I just started my compost bin today and I was following a couple of guides saying to add shredded newspaper to your composting bin as a carbon source along with your food scraps. I do not get a newspaper, so I used the non-glossy advertising inserts (have newspaper consistency) I get in the mail all the time. After I did that, I ran across a couple of articles that said you should not use advertising inserts (especially colored ones) in compost because it could be using petroleum-based ink and could also contain metals. However, some of these were older articles (from 2000s) and I found others that say its alright (more recent ones). I really do not want to pull all the worms I just put in and restart the composting process if I do not have to. Any guidance would be nice. Like an easy way to know the difference between soy based ink and petroleum based ink? I moistened the paper strips and my hands still smell like the newspaper after washing them with soap and water. Let me know. Thanks!
All the inks used today are nontoxic so you can use all your newspaper (except the glossy ads) as long as they are shredded. The glossy ads use clay to make them shiny.
Hello, I’m a beginner in the gardening area. I started a compost bin about one week ago. Ive done lots of research to do it correctly and good. I, however, have noticed that my compost doesn’t want to heat up. It smells like soil and doesn’t really smell like rotten food. Ive also watered it fairly to where it feels moist but not dampt. I have also turned it almost every day. I also made sure to add enough browns so that it doesn’t smell bad due to the decaying of the green materials. Why won’t it heat up?
Make sure you have enough browns. The ratio of brown to green is 4 to 1. It also could be that the pile is not large enough. Here are other possibilities:
Hi, I have two compost bins, the first was full about 3 months ago so I moved on to fill the second one which is also now full. The first is now half empty, but not quite completely composted. Should I carry on filling the first bin or empty & start again with the bin empty bearing in mind the compost is not quite ready to use? Thanks.
I suggest waiting till the first bin is finished, then move the contents to your gardens, then resume filling the bin. This article may help:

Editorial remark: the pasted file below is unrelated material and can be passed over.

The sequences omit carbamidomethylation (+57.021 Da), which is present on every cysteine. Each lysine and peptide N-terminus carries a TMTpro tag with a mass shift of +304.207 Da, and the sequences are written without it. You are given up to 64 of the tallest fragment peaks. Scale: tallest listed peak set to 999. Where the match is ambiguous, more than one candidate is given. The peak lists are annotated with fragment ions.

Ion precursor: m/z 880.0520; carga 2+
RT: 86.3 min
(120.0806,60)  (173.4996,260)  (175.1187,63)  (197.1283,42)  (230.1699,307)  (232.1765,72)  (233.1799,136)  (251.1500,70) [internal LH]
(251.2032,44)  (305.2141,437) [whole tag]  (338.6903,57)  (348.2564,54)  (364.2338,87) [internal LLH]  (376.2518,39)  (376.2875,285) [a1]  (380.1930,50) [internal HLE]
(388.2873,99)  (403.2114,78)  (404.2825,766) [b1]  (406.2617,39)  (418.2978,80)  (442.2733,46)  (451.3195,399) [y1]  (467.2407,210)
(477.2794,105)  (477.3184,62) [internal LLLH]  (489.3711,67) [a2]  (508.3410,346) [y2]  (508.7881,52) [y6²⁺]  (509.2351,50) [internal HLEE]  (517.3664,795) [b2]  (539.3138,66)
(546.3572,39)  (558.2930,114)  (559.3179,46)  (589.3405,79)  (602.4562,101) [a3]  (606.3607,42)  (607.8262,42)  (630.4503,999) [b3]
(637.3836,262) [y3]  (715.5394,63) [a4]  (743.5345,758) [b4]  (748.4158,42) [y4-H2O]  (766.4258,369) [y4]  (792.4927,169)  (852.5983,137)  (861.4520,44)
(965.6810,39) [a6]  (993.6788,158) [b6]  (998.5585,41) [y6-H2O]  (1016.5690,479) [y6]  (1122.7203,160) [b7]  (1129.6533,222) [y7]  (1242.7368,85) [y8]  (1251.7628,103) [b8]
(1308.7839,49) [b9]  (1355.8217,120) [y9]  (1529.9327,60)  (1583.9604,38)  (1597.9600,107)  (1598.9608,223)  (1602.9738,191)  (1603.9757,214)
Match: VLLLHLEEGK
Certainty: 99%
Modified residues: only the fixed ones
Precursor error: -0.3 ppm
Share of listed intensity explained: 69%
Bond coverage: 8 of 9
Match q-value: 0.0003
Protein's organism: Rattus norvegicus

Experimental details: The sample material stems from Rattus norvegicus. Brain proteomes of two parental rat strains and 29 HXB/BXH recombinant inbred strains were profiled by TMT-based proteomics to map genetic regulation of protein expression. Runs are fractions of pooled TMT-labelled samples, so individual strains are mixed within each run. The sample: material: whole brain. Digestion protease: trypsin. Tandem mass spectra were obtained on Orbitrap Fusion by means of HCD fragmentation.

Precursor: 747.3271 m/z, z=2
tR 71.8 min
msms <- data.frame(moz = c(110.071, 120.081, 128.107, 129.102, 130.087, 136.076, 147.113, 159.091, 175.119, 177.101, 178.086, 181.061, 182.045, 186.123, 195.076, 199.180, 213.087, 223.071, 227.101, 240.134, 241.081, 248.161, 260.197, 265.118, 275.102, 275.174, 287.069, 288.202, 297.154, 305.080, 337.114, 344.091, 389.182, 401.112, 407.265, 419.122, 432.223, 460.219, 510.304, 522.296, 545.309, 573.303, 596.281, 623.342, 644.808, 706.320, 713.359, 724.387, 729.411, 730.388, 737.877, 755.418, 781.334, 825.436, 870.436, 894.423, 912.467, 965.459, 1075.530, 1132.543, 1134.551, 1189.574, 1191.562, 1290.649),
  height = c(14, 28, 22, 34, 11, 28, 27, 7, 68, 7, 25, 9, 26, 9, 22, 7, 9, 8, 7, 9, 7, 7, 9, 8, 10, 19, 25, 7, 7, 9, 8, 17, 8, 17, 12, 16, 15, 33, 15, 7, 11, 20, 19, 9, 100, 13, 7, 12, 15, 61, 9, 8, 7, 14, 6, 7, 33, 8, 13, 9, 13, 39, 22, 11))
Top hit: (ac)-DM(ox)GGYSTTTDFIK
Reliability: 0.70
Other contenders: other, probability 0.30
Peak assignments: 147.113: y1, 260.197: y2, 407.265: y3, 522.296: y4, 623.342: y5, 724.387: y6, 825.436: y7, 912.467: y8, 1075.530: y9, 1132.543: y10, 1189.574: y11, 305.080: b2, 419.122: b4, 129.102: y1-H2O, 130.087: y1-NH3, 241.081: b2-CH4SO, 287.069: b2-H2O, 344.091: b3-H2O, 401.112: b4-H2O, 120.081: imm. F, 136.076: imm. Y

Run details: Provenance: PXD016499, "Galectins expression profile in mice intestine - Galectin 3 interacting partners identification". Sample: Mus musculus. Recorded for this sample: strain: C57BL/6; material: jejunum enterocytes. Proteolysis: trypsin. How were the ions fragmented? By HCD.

I read your instructions how to compost pig manure. When your get to the part to cover the pile for winter to let it finish cooking before the snow falls, does it really decompose any in the dead of winter? I live in MN our winters are long and cold snd I want to make sure it is for sure safe to use in the spring. Thank you!
Do not use the pig manure in your compost pile or the vegetable garden. Compost your pig manure separately and use it on gardens that are not edible. Here is more information on the subject:
hi I've noticed today that in the lid and round the top of my black plastic compost bin. There are lots of very quick tiny bugs the size of a pin head. Could you please advise as to what these might be and if they should be in there, as I'm quite new to composting.
It is probably soil mites. This article should help:
I have a large pile of completely broken down wood chips that is dark black. I've seen opinions from one end of the spectrum to the other and am wondering if you could clarify for me. I've read that completely broken down humus is inert and only good for soil structure and I've read that it is full of things like nitrogen, phosphorus, magnesium etc. Could you please help me understand which it is? Thank you so much in advance!
It will be considered a "brown" compost material. It is a good add-in, but requires "green" material, as well. You could mix it with composted "green" materials, however.
I don’t have soil I use shop brought compost, I am reusing the compost next year, how can I store it over the winter
You can store it in a pile on the ground covered with a tarp. You also can store it in plastic bags or cheap garbage cans. This article is about homemade compost, but the ideas should work for purchased compost, too.